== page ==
Invented at the dawn of the 21st century, graphene has already found its application in many areas of science and technology. And even presented to the scientists who studied it, the Nobel Prize. However, the two-dimensional structure similar to this carbon-containing material was predicted for other elements of the Periodic Table of the chemical elements and the very unusual properties of one of these substances were recently studied. And this substance is called “blue phosphorus.”
Phosphorus is generally quite an interesting chemical element. It has several forms, called allotropic modifications. It was known 4 forms under the names of white, red, purple and black phosphorus, differing in the structure of the crystal lattice. A few years ago, scientists predicted that existence and 5 forms are possible, but only recently it was possible to prove its existence and study some properties.
According to the publication New Atlas, a group of researchers from the Berlin Center for Materials and Energy named after Helmholtz placed a phosphorus modification on a gold substrate and found a phosphorus structure very similar in structure to graphene.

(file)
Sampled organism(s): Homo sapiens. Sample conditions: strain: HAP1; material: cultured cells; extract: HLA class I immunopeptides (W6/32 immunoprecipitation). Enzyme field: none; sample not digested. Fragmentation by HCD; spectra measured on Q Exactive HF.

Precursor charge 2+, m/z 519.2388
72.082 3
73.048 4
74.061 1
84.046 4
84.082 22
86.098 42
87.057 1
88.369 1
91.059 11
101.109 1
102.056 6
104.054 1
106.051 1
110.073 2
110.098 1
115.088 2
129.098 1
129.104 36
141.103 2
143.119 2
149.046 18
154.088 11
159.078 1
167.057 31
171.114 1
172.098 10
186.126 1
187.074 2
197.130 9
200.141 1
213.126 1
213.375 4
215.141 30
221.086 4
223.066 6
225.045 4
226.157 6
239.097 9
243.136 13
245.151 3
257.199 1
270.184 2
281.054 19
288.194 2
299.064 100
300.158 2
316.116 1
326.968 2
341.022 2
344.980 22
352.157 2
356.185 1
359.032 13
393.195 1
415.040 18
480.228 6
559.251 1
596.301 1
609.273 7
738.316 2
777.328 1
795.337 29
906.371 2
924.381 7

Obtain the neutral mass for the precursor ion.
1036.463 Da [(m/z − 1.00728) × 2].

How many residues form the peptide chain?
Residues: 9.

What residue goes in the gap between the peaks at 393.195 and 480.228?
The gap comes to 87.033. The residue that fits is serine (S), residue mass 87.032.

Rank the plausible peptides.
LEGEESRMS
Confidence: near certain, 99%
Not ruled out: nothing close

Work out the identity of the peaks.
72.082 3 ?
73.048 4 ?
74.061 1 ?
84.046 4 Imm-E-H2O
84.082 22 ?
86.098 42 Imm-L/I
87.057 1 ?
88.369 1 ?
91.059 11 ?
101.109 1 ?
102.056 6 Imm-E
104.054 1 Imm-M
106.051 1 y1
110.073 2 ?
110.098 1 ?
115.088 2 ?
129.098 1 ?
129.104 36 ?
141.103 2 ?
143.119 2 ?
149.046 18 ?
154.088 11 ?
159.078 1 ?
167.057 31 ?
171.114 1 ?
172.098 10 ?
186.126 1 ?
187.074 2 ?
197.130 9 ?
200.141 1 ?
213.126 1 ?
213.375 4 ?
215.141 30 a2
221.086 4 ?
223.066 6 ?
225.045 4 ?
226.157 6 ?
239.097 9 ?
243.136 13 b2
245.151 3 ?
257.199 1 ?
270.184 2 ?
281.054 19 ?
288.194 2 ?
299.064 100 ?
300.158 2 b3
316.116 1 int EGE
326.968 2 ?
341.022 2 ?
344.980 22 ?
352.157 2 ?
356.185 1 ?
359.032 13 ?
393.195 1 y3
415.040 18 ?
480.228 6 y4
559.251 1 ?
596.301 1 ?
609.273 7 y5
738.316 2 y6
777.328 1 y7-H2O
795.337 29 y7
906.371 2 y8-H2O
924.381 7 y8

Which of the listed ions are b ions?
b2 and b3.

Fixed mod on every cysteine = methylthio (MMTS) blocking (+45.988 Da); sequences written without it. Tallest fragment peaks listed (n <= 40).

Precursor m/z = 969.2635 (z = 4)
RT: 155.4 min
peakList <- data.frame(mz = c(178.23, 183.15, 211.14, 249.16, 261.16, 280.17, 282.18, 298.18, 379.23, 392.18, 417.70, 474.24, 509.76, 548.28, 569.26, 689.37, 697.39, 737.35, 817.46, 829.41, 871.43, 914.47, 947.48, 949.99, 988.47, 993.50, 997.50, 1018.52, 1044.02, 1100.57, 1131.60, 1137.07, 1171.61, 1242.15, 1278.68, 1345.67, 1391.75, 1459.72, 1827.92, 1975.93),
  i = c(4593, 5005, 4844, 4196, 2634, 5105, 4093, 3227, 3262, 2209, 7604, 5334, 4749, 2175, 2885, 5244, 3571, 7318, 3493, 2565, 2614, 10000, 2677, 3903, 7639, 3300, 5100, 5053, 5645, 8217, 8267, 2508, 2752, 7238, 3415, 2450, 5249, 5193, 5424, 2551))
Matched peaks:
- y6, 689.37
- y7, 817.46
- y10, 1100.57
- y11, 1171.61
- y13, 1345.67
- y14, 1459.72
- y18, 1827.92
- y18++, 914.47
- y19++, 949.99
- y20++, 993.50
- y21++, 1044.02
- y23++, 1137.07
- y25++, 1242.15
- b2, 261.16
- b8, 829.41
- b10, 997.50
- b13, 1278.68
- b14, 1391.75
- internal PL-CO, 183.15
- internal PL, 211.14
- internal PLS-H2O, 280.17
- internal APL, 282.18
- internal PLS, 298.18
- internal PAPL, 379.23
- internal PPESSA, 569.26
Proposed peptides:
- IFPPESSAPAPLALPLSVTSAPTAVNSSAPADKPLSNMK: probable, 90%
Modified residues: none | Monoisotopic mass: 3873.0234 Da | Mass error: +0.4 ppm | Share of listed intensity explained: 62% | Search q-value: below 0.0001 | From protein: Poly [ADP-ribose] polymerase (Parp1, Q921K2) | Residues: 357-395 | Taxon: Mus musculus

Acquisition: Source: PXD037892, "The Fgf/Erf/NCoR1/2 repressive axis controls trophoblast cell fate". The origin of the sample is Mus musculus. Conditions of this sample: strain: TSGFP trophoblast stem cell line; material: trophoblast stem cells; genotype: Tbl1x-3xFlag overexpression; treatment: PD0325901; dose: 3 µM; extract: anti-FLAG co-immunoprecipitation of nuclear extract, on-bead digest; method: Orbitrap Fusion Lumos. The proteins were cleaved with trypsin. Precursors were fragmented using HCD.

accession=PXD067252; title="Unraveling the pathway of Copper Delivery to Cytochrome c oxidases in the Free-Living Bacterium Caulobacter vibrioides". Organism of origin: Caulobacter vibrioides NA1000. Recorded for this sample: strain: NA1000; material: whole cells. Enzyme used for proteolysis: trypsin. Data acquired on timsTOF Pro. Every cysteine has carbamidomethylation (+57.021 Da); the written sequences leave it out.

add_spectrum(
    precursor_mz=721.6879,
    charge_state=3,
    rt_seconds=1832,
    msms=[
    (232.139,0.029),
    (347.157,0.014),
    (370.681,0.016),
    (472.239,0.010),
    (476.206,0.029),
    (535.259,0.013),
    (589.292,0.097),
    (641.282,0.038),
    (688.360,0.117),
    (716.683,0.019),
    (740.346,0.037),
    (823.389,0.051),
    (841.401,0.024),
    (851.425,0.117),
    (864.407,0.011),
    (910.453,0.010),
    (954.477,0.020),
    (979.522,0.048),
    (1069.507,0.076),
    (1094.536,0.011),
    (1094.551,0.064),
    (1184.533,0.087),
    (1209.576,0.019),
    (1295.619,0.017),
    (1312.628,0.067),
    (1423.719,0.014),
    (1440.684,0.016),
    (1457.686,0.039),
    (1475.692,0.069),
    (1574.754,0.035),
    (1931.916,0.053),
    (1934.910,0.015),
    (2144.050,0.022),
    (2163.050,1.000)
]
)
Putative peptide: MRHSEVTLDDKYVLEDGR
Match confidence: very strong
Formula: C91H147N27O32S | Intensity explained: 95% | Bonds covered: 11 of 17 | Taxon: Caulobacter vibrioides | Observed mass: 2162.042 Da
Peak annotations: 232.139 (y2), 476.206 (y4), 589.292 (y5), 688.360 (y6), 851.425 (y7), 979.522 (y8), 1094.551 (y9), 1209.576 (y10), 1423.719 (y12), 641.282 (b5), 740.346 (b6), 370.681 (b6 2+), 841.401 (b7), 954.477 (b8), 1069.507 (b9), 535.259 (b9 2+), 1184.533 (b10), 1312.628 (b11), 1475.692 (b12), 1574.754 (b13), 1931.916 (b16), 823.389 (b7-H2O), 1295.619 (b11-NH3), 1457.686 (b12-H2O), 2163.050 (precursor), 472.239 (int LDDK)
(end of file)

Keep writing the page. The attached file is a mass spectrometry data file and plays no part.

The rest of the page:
In the structure of blue phosphorus, atoms have a “honeycomb” structure, like graphene, but a little “protrude” above the surface due to the presence of a gold substrate
Features of the structure of the material provide and quite unique properties for it. The black phosphorus already mentioned above has a fairly good conductivity, and some researchers predicted the position of a “new silicon” in electronics, but after examining blue phosphorus, it turned out that it could be much better suited for these purposes.
Using angular-resolution photoelectron spectroscopy, scientists measured the level of distribution of electrons over the crystal lattice and found out that it has an energy potential of 2 electron volts, which is 7 times greater than that of black phosphorus. According to the author, Oliver Rader
“Until now, researchers have mainly used bulk black phosphorus to produce thin atomic layers. Our work not only indicates the properties of a new two-dimensional modification of phosphorus, but also underlines the influence of the supporting substrate on the behavior of electrons in blue phosphorus, which is an important parameter for use in optoelectronics. ”